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Middle East In the Media December 3 - 9 2012

Weekly reading list


The Gulf

  • BBC: Social media brings change in Gulf despite efforts at control (Bill Law, December 6)
  • "The Saudi blogger, Ahmed al-Omran, says that when he set up his Twitter account in 2006 virtually no-one in his country was using the micro-blogging service. "Now it has exploded," he told the BBC from Jeddah. "Saudi Arabia has the fastest growing population of Twitter users in the world. In one month last year it increased by 3000%."


  • The Guardian: Kabul's $100m mosque: a sign of a heavyweight battle for post-2014 Afghanistan (Catriona Luke, December 9)
  • "The AfPak region has been defined by a Saudi proxy war since the 1970s. The huge oil wealth of Saudi Arabia, and the US dependency on it, is complicated by Saudi Arabia's battle for supremacy with Shia Iran. In the western Middle East this is being fought out through client states."


  • The Guardian: In Egypt the elite may have changed, but the revolution continues (Jack Shenker, December 6)
  • "That authoritarian conception of the state remained entrenched regardless of the differing ideologies and motivations of those who ruled, from colonial officials to the post-1952 military dictatorship, from Hosni Mubarak's kleptocrats to the army junta that managed the so-called "transition" to democracy."

  • The Economist: Islamist and secular Egyptians go head to head in the run-up to a referendum (December 8)
  • "The most populous and politically pivotal Arab state stands on the brink of prolonged civil strife, or a descent into a form of veiled dictatorship not unlike the one so recently overthrown, only this time in drab Islamist garb."

  • The New York Times: Morsi turns to his Islamist backers as Egypt’s crisis grows (David D. Kirkpatrick, December 7)
  • "Mr. Morsi appears to believe that he and the Brotherhood can deliver a strong vote for the draft constitution in next Saturday’s referendum — strong enough to discredit the opposition, allow him a fresh start and restore some of his authority."


  • Reuters: Netanyahu's Israeli settlement push could be ballot box boon (Jeffrey Heller, December 4)
  • "Standing up to Europe, where a string of Israeli diplomats were summoned for reprimands by the governments of Britain, France, Spain, Sweden and Denmark on Monday, could help cement right-wing voter support for the conservative prime minister."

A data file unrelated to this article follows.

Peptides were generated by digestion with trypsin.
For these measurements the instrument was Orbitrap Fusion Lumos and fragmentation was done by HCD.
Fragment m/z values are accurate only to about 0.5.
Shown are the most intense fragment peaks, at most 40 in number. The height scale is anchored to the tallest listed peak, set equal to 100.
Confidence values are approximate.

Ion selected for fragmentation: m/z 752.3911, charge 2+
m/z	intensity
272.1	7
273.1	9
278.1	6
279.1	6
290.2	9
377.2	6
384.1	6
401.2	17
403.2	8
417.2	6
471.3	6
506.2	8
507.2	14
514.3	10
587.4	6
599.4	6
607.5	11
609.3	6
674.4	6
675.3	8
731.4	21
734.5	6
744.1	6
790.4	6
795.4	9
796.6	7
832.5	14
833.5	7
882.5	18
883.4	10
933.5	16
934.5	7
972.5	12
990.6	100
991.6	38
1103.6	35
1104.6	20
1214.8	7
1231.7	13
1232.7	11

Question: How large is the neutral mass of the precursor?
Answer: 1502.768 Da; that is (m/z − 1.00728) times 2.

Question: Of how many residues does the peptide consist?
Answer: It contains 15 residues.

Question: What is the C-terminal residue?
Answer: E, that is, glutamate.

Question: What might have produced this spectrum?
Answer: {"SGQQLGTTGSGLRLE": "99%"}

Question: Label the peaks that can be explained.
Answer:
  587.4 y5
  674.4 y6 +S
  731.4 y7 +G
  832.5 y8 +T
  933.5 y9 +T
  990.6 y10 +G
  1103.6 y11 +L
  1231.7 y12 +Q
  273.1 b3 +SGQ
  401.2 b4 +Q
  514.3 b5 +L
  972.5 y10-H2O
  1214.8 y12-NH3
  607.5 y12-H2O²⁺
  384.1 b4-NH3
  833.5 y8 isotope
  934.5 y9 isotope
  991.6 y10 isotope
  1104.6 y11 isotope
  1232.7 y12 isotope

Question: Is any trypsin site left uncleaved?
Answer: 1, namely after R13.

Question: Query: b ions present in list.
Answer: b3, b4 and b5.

• BBC: Damascus - a tale of two cities (Jeremy Bowen, December 9)
  • "Damascus is not about to fall, but its centre - the regime's hub - is starting to feel as if it's under siege. That's not literally the case. The regime controls plenty of roads in and out. But security zones to keep bombers away surround government buildings and military HQs."

  • The New York Times: Syrian rebels tied to Al Qaeda play key role in war (Tim Arango, Anne Barnard and Hwaida Saad, December 8)
  • "As the United States pushes the Syrian opposition to organize a viable alternative government, it plans to blacklist the Nusra Front as a terrorist organization, making it illegal for Americans to have financial dealings with the group and most likely prompting similar sanctions from Europe."

  • Sky News: Rebel Prisoners On Their Religious War (Tim Marshall, December 8)
  • "Interviewing people who, under different circumstances, might kill you is a strange experience. To the soundtrack of multiple rocket launchers and small arms fire, I met six men who the Syrian authorities told us were jihadist rebel fighters captured by the army."


  • Foreign Policy: Reading Turkish politics from a soap opera (Lisel Hintz, December 7)
  • "Amidst intense public controversy, Turkey's ruling Justice and Development Party (AKP) is moving to ban the widely popular television series Muhtesem Yuzyil (The Magnificent Century). Critics of Prime Minister Recep Tayyip Erdogan's AKP government have been expecting, with a fair dose of cynicism, such a move ever since he denounced the series as an inappropriate characterization of Turkey's ancestry."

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